The morning after the White House dropped Trump’s new travel ban, throwing refugee advocates into turmoil, Europe woke up on Monday to two realities regarding its own refugee and border policies: Germany’s parliamentary elections unexpectedly boosted the far-right Alternative für Deutschland (AfD) party, and European Union migration authorities report that the EU has failed disastrously to meet the original 2015 target for relocating Middle East refugees seeking asylum. After member states were allocated a limited number of relocation “slots” to distribute tens of thousands of asylum seekers across the continent, the majority remain trapped in a lengthy slog through the legal process for asylum. Fewer than a third of the relocation quota—the initial step toward eventual long-term resettlement—has been met so far. That 70 percent remain attests to rising anti-immigrant fears and their real-life consequences at the border.
Announcing the latest figures, Iverna McGowan, director of Amnesty International’s European Institutions Office stated, “Most EU member states have fundamentally failed refugees and asylum-seekers, shirking their responsibilities and leaving thousands abandoned in Italy and Greece.”
The target was arguably irresponsible to begin with—far too narrow to really dent the larger refugee crisis. The overall number agreed upon in 2015 was 54,000 asylum seekers in the process of long-term resettlement in Europe, their last chance of escaping conflict and devastation in their home countries. In response to the peak of the refugee influx of 2015, the 54,000 quota was an arbitrarily set “down payment” on a plan to redistribute about 160,000 people over two years—a stopgap measure to relieve increasingly desperate conditions mounting at the Turkish-Greece border. Many other migrants were subsequently shipped from the border zone to camps across the Turkish border.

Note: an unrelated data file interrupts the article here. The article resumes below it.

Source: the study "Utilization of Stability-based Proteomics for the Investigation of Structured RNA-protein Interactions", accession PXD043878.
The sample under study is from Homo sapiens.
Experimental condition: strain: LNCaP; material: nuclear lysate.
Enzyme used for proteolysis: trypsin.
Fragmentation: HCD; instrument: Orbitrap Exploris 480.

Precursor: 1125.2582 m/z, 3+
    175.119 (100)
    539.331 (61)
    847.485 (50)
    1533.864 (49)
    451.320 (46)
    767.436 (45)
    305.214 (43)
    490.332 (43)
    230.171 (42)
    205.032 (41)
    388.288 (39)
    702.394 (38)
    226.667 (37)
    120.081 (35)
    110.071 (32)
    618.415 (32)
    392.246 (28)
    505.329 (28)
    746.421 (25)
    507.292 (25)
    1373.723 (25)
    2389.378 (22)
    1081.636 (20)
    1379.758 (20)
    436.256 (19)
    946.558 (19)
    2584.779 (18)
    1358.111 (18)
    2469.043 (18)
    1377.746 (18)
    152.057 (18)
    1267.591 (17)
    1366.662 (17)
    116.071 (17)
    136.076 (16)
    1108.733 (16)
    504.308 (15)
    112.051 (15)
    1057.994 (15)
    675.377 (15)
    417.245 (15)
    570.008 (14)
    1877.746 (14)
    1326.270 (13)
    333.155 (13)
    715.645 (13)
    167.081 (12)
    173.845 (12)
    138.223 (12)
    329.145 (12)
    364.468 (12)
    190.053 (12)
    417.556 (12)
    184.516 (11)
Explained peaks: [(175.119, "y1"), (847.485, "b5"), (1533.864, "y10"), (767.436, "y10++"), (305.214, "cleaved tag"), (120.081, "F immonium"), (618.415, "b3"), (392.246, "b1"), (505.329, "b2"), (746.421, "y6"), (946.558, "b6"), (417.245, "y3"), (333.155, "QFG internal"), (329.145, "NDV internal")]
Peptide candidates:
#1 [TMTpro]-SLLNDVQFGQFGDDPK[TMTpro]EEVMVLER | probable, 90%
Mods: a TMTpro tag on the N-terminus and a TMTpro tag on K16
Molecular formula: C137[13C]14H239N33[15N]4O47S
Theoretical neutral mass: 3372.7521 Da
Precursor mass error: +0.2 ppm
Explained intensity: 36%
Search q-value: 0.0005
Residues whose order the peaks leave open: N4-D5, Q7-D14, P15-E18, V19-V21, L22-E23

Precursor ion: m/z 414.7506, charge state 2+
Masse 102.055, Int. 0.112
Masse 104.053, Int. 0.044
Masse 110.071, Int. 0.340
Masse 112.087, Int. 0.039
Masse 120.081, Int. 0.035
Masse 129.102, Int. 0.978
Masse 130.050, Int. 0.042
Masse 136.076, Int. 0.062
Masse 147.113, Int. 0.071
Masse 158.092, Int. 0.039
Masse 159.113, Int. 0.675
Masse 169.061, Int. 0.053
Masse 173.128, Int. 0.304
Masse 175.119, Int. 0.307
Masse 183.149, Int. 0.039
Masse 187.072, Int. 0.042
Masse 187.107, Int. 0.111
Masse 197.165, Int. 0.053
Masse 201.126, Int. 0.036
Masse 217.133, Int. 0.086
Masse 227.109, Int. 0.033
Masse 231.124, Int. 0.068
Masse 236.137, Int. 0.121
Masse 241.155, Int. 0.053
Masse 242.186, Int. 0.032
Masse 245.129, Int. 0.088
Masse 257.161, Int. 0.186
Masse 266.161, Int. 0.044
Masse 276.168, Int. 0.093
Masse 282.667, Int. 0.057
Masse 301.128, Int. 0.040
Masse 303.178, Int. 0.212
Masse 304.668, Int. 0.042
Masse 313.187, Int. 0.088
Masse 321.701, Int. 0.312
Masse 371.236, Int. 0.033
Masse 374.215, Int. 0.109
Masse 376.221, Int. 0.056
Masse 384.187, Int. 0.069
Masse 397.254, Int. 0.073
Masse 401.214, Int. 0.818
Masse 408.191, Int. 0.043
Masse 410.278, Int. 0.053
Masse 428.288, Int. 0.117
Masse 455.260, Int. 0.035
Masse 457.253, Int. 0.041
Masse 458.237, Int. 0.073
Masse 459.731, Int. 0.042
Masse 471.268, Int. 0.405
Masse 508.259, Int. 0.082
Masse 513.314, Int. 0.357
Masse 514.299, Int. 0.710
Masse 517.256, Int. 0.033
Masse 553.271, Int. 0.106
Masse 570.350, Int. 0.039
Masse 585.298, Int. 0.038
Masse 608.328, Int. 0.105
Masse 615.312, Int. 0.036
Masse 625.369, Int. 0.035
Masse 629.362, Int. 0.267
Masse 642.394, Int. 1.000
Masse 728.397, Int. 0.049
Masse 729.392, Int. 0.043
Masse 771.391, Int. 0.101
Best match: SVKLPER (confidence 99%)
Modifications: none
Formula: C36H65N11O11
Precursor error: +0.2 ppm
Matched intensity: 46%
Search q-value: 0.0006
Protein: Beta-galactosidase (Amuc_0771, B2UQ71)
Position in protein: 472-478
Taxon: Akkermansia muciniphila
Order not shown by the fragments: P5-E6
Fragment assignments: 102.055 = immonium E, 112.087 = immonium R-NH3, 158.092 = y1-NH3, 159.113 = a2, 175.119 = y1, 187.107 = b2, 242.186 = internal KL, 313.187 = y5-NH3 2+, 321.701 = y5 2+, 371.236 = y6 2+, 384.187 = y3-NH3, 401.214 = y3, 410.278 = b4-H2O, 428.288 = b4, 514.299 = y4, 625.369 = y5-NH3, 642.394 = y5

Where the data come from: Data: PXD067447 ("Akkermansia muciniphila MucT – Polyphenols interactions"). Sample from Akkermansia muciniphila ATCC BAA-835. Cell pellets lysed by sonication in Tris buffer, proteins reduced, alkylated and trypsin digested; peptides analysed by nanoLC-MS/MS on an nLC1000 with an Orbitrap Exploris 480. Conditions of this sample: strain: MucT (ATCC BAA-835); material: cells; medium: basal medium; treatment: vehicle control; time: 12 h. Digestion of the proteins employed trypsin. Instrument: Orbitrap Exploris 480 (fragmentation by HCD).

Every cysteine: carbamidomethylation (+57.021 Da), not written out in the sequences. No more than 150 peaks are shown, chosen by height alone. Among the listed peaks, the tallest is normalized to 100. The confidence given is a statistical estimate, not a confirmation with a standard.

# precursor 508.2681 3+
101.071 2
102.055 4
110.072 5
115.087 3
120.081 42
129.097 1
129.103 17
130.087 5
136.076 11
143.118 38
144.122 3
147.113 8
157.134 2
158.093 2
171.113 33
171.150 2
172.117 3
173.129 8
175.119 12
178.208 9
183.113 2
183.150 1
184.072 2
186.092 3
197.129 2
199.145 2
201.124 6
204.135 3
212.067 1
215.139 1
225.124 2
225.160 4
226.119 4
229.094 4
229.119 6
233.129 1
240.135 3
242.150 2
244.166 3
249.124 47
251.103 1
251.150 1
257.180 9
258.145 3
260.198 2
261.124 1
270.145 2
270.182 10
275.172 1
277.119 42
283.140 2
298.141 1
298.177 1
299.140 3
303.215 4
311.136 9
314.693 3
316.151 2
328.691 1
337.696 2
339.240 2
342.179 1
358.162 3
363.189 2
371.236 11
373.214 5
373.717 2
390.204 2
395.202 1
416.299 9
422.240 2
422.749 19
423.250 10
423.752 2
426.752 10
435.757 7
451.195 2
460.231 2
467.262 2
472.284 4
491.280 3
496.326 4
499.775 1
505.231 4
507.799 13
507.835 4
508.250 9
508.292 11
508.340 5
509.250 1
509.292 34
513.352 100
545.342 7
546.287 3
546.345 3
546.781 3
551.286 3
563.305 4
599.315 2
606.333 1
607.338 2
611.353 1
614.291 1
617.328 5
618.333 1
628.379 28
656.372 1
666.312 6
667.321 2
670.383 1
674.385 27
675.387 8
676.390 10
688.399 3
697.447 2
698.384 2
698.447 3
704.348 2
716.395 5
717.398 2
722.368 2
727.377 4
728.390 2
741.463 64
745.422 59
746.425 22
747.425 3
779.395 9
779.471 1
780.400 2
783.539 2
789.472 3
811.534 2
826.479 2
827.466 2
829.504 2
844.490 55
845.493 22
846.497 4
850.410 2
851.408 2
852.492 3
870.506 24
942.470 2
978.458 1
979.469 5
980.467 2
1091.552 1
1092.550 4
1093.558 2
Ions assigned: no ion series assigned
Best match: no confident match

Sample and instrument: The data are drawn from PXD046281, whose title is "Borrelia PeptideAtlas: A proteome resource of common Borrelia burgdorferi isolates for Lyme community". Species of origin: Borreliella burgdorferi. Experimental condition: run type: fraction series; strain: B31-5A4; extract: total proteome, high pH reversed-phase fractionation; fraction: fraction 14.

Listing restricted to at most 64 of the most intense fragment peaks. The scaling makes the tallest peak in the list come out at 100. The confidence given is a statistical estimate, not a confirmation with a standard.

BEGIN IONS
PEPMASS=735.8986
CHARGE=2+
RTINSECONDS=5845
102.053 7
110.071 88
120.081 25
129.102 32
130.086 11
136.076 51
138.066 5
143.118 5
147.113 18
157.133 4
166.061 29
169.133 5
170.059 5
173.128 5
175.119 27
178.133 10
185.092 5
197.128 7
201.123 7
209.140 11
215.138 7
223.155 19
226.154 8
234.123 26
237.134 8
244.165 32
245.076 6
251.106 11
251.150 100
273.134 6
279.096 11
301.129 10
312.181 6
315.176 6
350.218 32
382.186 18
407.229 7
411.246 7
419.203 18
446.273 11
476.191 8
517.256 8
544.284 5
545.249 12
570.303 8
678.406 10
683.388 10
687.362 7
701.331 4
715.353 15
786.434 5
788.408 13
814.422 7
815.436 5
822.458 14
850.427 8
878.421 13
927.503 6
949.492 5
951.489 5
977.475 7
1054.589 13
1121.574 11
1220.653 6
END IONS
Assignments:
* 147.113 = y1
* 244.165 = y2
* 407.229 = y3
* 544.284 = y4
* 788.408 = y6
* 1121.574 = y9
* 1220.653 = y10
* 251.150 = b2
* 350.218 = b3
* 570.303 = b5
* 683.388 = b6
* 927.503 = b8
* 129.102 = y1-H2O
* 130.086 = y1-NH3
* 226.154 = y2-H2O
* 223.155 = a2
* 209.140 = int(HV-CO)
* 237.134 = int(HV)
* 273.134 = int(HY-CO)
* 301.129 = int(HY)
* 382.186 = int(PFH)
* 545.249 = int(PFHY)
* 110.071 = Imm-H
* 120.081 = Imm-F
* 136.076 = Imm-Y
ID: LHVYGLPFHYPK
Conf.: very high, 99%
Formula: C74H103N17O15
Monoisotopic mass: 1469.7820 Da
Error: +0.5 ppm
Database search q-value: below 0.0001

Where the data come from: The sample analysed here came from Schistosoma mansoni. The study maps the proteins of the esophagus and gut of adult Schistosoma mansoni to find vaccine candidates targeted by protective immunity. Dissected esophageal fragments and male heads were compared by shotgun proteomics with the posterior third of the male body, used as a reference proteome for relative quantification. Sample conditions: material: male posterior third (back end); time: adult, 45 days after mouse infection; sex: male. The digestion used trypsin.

The distribution of the number of refugees a country would be required to take in under the 2015 agreement, based on the host country’s size and estimated capacity to accept new residents, ranged from fewer than 200 in the smallest countries to tens of thousands for Germany, which had set a high bar initially, agreeing to absorb roughly one million refugees. Meanwhile, the volume of humanitarian need continues to rise, even as political fatigue with the refugee “problem” deepens. McGowan adds that the current queue for relocation has been frozen since last year, meaning that, given the new arrivals, “There are thousands of others who are still awaiting relocation in Greece and Italy, who are waiting to be relocated, or waiting for their claims to be processed…. This is playing politics with people’s lives.”
But the media spotlight has drifted on over time, and any sympathy that first greeted the refugees has since been overshadowed by xenophobia and panic. One year after the 2015 target was set, the EU Parliament, a body of representatives that parallels the European Commission (EC), upended the plan by approving a non-binding resolution, raised by Slovakia and Hungary, citing national-sovereignty issues. In a sign of both the strength and weakness of EU institutions as a moral compass for the continent, the European Court of Justice struck down their rejection of the quotas. Yet the vote does not have the force of law, anyway, and the reality is that the law is already being flouted by political inertia. As of September 20, the vast majority of EU member states have failed to fulfill tens of thousands of “slots” for relocations, ranging from a gap of 48 for tiny Ireland and 15,300 for France. Even the supposedly generous Germany has well over 19,400 slots still to be filled. Of all EU member states, only the tiny island of Malta has met its commitment, relocating 131 people.